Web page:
One afternoon when her mother was out Susan came across a chest, inside which she found out of fashion clothes, and other items, including her mother’s old diary. She thumbed through it, noting an entry for her birth-date on June 3, 1946. And then she came across a letter with the spidery handwriting of her father on the envelope. It was written by Leonard to Joyce at the time of their separation. Somewhat guiltily she read on, and two sentences down she saw her name. She could hardly believe what she then read. For Pop-Star the sentence was perhaps the most poignant moment of the book

“I think it would be best if you told Susan I was dead”.

Devoted “daddy’s girl” Susan, only then accepted the harsh reality, that her father really wanted to end all contact with her. But why? And why was Leonard ready to go to elaborate lengths to hide from his own Exclusive Brethren family the truth of his own infidelity, divorce and remarriage; even migrating to Perth in Western Australia to avoid all contact.

Susan uncovers the family secrets

It is Susan’s incessant quest to understand the events of her birth that keeps the reader so engrossed. Gradually she gains insights into family events and personalities, and eventually  learns more of the triangular relationship between Leonard, his wife Joyce, and his nurse Monica Knight.  When Monica became pregnant, she moved into the Jolley household.  Five weeks after Monica had a baby girl, Joyce gave birth to Susan. It was an impossible situation for family harmony and stability. After four years of indecision, he eventually resolved the situation without explanation to Susan, by leaving them to live with Monica, who changed her name to Elizabeth. Although angry and disillusioned, Susan could not forget her father and remained committed to meeting him.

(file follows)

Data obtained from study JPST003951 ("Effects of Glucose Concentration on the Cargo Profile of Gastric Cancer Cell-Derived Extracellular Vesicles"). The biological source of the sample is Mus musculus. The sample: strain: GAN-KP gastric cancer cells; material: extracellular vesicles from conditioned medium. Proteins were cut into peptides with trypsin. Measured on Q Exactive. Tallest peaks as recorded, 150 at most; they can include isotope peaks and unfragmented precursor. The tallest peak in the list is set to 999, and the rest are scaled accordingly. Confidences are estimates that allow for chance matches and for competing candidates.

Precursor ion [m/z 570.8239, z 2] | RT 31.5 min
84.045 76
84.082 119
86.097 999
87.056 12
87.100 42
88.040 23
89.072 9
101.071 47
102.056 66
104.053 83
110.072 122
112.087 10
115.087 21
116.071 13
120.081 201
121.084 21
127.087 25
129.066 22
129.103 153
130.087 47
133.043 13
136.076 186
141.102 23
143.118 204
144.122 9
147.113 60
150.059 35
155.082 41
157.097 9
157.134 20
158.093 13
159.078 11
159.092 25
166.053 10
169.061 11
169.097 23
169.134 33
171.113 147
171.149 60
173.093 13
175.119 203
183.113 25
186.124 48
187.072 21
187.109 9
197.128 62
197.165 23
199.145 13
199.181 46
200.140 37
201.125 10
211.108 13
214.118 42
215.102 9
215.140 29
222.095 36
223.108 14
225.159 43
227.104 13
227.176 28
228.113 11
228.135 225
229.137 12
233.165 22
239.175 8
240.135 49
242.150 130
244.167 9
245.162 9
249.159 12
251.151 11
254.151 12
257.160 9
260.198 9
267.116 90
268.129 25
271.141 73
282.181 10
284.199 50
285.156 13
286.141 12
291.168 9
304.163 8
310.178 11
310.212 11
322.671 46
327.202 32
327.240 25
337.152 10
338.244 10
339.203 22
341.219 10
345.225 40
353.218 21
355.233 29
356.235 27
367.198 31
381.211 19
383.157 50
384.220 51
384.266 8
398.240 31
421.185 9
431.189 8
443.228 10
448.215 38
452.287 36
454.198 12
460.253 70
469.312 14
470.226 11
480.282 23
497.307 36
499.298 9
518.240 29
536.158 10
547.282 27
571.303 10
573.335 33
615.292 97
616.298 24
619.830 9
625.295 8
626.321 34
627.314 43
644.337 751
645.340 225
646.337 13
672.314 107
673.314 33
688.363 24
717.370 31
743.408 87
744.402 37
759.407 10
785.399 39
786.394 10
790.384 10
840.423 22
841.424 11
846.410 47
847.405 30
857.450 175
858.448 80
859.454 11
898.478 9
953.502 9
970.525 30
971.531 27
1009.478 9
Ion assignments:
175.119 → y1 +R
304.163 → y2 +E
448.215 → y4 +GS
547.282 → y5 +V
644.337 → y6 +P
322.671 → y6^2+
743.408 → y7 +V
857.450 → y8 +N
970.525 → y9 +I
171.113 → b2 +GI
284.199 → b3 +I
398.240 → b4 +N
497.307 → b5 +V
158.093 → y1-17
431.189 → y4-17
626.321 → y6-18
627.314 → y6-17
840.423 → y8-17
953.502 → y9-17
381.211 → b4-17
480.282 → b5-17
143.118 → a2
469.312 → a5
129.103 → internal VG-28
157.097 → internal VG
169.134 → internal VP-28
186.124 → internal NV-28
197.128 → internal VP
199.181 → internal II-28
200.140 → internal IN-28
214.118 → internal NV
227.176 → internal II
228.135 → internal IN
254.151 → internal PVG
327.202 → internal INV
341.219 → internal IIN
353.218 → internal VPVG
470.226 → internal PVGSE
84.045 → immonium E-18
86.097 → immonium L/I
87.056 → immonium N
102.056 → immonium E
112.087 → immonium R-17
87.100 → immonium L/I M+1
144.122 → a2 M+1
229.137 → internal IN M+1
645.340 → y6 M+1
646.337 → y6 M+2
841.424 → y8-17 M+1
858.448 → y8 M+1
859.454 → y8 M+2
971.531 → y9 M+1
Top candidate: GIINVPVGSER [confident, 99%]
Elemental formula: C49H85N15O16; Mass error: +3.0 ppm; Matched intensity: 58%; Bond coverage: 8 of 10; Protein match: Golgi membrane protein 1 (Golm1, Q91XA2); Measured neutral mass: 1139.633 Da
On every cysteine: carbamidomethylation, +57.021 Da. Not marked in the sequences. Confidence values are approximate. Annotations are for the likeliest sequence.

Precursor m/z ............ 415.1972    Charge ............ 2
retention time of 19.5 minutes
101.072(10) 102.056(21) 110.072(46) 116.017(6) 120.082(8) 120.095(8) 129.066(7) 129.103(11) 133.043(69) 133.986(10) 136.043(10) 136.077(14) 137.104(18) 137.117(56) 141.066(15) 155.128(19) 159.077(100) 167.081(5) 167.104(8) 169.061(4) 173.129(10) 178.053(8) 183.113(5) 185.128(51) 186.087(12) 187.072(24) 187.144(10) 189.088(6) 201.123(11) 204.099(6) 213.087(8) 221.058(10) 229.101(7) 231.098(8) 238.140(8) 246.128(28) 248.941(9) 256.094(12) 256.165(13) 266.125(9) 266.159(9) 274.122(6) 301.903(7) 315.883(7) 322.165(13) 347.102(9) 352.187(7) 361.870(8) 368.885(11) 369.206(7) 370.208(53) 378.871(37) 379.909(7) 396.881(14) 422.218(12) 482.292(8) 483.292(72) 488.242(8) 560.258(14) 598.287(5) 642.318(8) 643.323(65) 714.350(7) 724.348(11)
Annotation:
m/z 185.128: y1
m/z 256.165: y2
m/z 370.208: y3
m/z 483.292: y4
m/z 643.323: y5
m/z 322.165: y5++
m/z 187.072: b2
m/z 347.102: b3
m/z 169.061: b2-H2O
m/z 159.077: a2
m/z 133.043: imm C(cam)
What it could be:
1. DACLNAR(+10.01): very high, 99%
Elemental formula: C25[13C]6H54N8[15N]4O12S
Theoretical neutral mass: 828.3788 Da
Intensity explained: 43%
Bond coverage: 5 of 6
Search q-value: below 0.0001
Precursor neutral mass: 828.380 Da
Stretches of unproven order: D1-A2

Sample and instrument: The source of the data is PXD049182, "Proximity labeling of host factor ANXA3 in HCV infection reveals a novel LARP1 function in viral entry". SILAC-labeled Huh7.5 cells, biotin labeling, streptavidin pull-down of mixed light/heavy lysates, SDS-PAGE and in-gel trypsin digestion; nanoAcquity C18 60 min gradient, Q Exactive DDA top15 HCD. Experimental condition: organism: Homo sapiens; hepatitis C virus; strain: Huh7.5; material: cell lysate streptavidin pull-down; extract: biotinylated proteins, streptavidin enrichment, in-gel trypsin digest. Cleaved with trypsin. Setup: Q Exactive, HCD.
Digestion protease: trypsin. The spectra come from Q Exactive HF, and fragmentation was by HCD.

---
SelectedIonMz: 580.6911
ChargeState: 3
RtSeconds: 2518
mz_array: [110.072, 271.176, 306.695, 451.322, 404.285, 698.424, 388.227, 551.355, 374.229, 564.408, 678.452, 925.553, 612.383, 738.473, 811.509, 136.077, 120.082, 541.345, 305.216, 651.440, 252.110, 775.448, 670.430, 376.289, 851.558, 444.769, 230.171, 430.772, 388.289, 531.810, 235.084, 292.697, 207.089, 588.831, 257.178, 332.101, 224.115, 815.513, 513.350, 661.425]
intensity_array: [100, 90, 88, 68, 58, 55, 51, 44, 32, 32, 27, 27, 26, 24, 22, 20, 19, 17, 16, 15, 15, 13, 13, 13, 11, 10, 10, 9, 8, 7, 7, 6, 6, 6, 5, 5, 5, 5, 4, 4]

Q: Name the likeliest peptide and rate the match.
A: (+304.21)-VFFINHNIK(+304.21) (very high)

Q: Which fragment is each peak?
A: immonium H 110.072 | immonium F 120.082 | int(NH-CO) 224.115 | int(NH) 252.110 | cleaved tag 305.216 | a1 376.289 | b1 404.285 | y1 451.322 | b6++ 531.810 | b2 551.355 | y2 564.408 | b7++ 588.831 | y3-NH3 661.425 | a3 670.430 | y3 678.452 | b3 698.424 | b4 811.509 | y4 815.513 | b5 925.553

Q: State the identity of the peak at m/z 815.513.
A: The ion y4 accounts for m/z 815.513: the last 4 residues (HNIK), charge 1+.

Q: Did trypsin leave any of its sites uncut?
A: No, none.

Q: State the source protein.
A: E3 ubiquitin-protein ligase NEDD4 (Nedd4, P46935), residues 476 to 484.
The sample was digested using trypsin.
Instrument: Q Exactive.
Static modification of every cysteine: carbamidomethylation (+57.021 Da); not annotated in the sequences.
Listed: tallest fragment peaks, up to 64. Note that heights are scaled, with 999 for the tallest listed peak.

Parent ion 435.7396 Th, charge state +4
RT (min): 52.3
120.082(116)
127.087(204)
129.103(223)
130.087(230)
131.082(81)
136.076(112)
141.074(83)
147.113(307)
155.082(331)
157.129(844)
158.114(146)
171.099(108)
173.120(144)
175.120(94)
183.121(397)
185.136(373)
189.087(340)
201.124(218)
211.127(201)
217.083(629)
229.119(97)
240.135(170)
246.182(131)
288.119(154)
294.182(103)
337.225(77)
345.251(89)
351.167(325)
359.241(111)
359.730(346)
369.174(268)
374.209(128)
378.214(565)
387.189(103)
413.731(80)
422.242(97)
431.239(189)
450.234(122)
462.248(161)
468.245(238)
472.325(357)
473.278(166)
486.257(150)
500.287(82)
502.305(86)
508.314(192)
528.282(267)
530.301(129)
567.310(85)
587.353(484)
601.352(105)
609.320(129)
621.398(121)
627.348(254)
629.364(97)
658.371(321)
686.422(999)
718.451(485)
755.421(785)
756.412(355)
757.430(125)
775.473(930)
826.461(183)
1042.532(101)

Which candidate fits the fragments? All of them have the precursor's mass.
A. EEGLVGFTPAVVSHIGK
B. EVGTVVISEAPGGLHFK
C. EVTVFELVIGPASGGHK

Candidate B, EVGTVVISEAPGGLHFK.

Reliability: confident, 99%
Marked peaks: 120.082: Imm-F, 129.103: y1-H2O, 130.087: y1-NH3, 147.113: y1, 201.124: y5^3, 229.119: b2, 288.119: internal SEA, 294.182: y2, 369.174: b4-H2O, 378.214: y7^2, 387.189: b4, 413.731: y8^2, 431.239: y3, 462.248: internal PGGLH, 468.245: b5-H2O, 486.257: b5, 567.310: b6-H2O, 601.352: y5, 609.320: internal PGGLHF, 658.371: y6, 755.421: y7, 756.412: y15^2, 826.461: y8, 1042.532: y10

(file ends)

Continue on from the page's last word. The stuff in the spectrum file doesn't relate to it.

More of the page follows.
It was only near the end of his life that she was able to arrange a meeting with him in his Perth home. His now famous wife, the novelist Elizabeth Jolley, carefully supervised the meeting. It ended disappointingly for Susan. There were many questions she planned to ask her frail and hesitant father but when the chance at last was there, her resolution faltered,  and the opportunity passed. Throughout the interview he hardly took his eyes off Elizabeth, and it was only when saying goodbye that he gave her, what to Susan was surprisingly sweet, a smile of farewell. This at least gave her some assurance of a fondness that had always been so distant.

The last chapters of Susan’s book followed another journey to Australia, where she was able to read the biography of Elizabeth Jolley and meet  the author Brian Dibble. She then read the more autobiographical of Elizabeth Jolley’s novels. Finally she was able with permission to view the letters written between Leonard and Elizabeth. They, along with her diaries and other writings, are stored in trust at the Mitchell library in Sydney for 30 years from Elizabeth’s death in 2007.

This is a book that reveals intimate details of relationships that may be too personal to be made public. To the end, Leonard Jolley maintained his reserve, and was unable to welcome the daughter who had loved him so constantly, and craved his attention. In forfeiting his relationship with her, he did not deserve her.

This book has so much of human interest to ponder. The deepest ties are those between parent and child in need of nurturing.

But it is not always appreciated that grandparents may feel deprived  when denied contact with their grand-children following marriage break-downs. They too grieve when their grand-children suffer.